The pandemic has already slammed stores across the country. The aftermath might not be any easier for retailers.
The pandemic sped up the shift to online shopping, and the continued growth of e-commerce sales will lead to more stores shutting down after the pandemic ends, UBS retail analysts led by Michael Lasser predicted in a report Monday. The report estimates that around 80,000 stores will close over the next five years.
The scenario laid out by UBS is still an improvement from an earlier prediction it released. Last April, UBS analysts estimated that 100,000 retail stores would close by 2025. It brought the expectation down to 80,000 closures by 2026 — not because the analysts see e-commerce having less of an impact, but because they now expect more stores to be used to fulfill online delivery and curbside pickup orders as e-commerce booms.
The apparel, consumer electronics, home furnishings’ and sporting goods’ sectors will close the highest number of stores during that stretch, the analysts project. They believe the number of US malls will also decline over the next five years.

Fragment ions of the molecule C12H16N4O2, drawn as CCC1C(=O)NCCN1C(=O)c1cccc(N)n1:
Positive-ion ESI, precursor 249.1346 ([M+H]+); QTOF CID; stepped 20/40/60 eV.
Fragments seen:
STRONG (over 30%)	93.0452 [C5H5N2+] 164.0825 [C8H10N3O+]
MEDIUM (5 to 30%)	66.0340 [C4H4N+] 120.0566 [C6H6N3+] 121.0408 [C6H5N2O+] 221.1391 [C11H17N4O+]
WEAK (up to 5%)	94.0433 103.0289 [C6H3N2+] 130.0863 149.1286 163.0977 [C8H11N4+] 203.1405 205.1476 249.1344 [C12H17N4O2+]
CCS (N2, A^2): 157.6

“An enduring legacy of the pandemic is that online penetration rose sharply,” the analysts said. This will “drive further rationalization of retail stores.”
E-commerce sales grew from 14% of total retail sales in 2019 to 18% in 2020. UBS expects them to grow to 27% of retail sales by 2026.
In a worst case scenario, if e-commerce sales increase to 30% of retail sales by 2026, nearly 150,000 stores may close, the analysts said.
Not every type of store will be hurt as badly by growth in e-commerce, however. Closures in the grocery, home improvement and auto parts sectors will be “modest,” the analysts predict. This is because online shopping is less prevalent for these goods.
To be sure, some companies are opening up new stores, particularly discount chains.
Dollar General said last month that it may open 17,000 new stores in the future. Dollar Tree, Burlington Stores, Five Below, TJ Maxx, Aldi and others also plan to open new locations.